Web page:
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Conscientious Objector

 

"They can come and take me and put me in prison or kill me, but they can't make me fight. God's against war, and it isn't right.”

These words, uttered by Richard Francis Anderson in August of 1917, marked a six month, soul-searching battle for the young man from Wilton.   

When his name was drawn in the draft, he refused to go, citing his moral convictions. Physically, he was a strapping six-footer and he easily passed the medical examination, but he sincerely believed that the taking of a man’s life was morally wrong.  He did not belong to any religious denomination opposed to war, and he had no political convictions or leanings towards the Kaiser. When he appeared before the local draft board he calmly assured them that they could take him away, but there were not enough men in America to make him fight.  He became North Dakota’s first conscientious objector.

At a time when patriotism was running high, and those who opposed the war were deemed “Slackers,” Mr. Anderson’s words were published in the newspapers across the state and he was condemned by the press. But he stood by his convictions.  The local draft board, convinced of his sincerity, suggested leniency.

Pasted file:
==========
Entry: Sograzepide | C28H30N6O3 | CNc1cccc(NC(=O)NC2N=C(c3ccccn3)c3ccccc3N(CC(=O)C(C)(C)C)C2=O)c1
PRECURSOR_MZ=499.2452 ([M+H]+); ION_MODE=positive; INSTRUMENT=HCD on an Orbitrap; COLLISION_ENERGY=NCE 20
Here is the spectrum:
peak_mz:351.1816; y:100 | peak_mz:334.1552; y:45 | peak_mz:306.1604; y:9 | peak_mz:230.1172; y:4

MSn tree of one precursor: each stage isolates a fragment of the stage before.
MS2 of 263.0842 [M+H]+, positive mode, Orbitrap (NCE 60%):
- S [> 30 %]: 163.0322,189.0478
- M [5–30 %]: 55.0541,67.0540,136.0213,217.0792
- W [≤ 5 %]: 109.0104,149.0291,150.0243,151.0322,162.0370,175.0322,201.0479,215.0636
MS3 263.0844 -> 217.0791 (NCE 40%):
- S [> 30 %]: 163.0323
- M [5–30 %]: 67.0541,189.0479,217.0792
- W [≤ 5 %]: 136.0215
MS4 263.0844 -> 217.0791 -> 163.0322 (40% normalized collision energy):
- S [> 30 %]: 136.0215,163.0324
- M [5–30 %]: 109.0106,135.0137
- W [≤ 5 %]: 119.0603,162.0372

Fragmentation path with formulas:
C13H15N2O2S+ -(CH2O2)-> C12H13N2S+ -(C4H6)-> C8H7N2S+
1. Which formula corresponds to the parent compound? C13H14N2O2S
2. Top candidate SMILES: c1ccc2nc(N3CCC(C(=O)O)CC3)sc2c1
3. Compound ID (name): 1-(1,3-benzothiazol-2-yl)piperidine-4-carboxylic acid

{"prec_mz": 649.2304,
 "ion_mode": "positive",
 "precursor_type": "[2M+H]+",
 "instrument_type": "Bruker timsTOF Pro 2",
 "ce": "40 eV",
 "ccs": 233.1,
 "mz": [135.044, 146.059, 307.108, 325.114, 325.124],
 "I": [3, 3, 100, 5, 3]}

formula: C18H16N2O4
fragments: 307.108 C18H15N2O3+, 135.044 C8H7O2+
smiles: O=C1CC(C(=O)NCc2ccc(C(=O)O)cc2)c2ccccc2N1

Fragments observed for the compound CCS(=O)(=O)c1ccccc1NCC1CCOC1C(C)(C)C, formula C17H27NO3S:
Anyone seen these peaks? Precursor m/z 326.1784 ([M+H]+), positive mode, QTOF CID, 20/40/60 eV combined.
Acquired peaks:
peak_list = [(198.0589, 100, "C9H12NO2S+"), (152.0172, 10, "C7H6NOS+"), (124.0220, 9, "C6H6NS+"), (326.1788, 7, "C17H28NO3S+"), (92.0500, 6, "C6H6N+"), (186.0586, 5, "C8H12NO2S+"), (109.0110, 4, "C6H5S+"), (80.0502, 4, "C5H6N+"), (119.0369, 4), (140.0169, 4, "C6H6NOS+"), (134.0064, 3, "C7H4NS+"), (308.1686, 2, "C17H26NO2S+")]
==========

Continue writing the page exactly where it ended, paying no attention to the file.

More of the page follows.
Perhaps it was the influence of family and friends, or perhaps the battlefield death of his friend, Louis Ousley, but on February 20, 1918, two days after the memorial tribute to Private Ousley, Richard Francis Anderson appeared before the Burleigh County draft board of his own volition and was inducted into the United States Army.  He then boarded a train for Camp Dodge, Iowa and was assigned to Battery D of the 339th Field Artillery.  

We will never know how he would have fared when tested on the battlefields of France, because seven weeks after entering the service, Private Richard Anderson was dead, a victim of pneumonia.  The remains were returned to Wilton under military escort. He was well respected in the community, and an impressive military funeral was conducted by the Wilton Home Guard. A large crowd of mourners accompanied the remains to the cemetery.  A man of high religious and moral convictions, he had come to terms with his conscience. The name Private Richard Francis Anderson was proudly enshrined in North Dakota’s Honor Roll of fallen soldiers.

Dakota Datebook by Jim Davis

Sources:

The Wilton News, April 12, 1918

Ibid, April 19, 1918

The Bismarck Tribune, August 8, 1917

The Devils Lake World and Inter-Ocean, August 16, 1917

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